The grants, part of FEMA’s Staffing for Adequate Fire and Emergency Response (SAFER) grant program, will enable the district to re-open three stations and replace 15 firefighters laid off in June when Measure S fire tax failed at the polls. The two-year funding will also enable the district to hire 12 additional firefighters, returning staffing levels to 54 firefighters, 18 per shift in six stations. The district currently operates with 27 personnel, nine per shift in three stations.
In urging the Board to accept the grants, Fire Chief Hugh Henderson emphasized that the grants are not a permanent solution to the district’s money problems. Long-term costs for medical and retirement benefits must still be reined in, and property tax revenue lost to the recession must still be replaced.
“This is like a two-year, get-out-of-jail-free card,” agreed Director Erick Stonebarger. It will improve service while new board members are appointed by Oakley and Brentwood, and give them time to find permanent answers to the district's fiscal woes, he said.
Implementing the grants will be far more complex than simply unlocking the doors and flipping on the lights in the shuttered stations. For example, the trailer that had provided crew quarters at the Bethel Island station has been removed, and the station itself has been condemned for human habitation. New quarters would have to be secured before the station could re-open.
Also, about half the 15 firefighters laid off have been hired by other districts. Those who do return would not have to be re-qualified, nor would other firefighters currently on the state’s official displaced firefighters list.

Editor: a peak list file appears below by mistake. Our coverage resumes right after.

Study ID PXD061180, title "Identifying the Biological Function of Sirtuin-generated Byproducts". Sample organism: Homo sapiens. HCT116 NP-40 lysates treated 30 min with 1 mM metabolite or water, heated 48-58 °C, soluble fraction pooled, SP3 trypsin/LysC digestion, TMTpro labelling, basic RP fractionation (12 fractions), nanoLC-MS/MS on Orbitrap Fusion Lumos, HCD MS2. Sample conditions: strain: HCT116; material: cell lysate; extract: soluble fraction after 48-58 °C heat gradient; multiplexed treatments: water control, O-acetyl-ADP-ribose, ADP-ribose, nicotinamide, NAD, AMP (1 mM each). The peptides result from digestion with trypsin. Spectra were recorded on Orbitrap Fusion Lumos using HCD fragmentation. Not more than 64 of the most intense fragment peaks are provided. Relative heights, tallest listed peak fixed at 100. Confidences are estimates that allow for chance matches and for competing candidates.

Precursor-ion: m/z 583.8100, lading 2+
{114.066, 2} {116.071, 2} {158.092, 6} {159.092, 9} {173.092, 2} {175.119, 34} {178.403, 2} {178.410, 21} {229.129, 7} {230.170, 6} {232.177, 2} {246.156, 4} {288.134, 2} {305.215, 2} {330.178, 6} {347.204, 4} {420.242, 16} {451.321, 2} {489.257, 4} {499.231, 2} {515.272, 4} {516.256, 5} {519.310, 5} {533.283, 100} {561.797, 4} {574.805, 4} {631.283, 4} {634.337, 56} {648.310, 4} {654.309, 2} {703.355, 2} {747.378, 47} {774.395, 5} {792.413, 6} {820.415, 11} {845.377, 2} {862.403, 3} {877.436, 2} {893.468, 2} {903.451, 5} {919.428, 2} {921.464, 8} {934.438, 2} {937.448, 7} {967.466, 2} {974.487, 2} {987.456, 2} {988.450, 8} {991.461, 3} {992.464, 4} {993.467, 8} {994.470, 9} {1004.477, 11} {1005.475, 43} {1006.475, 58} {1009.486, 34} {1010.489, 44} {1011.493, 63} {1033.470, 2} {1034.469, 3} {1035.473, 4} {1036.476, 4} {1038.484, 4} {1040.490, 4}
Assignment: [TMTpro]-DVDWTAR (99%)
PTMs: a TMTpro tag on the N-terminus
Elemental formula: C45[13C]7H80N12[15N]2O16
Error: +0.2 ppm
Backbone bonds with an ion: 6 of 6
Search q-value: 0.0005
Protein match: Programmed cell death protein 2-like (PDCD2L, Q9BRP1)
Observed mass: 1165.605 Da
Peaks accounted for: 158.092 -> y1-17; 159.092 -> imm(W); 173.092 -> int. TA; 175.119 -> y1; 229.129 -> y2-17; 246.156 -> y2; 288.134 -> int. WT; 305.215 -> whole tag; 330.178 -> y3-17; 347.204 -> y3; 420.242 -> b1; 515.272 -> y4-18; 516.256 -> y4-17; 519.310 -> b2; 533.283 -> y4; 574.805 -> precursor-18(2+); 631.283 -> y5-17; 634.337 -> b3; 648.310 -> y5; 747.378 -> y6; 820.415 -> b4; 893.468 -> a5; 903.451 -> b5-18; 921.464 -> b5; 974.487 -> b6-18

But Vince Wells, president of firefighter union Local 1230, said there were concerns about the level of qualifications of some of those on the displaced firefighter list, as some have endured years of unemployment that may have deteriorated their skills. He said it may be preferable to open the application list to the general public and spend the $7,500 per-person fire Chief Hugh Henderson expects it to cost to recruit, train and equip each firefighter. The Board will vote on the hiring process on Sept. 10.
Henderson told the Board that he felt re-opening and re-training costs could be absorbed by the District’s current budget. He expects it to take 60 to 90 days to get the first firefighters deployed.
Concern was raised by the Board and members of the public at the meeting about restrictions that come with the grant money. The terms require the district to maintain all 54 positions for the entire two-year grant period, but none of the money can be used for anything other than base payroll. Overtime or increased medical, retirement and operating costs associated with re-expanding the district would have to be borne by its depleted General Fund, and lay-offs would not be possible, Stonebarger pointed out.
“It’s going to be tough to manage expenses with 54 employees, but if they come after us (for failing to maintain the 54 positions) there’s not a lot they can take,” he said.
Henderson said that FEMA would be monitoring closely what the money was being used for, and in the past had been “fairly flexible” in modifying terms of grants in the event staffing changes are unavoidable.
“I can’t guarantee that would be the case here,” Henderson told the Board, “but our intention would be to fulfill the (two-year) commitment.”
Henderson said a proposed implementation plan would come before the Board at its Sept. 10 meeting. It will most likely use a phased approach, hiring nine firefighters and opening other stations one at a time.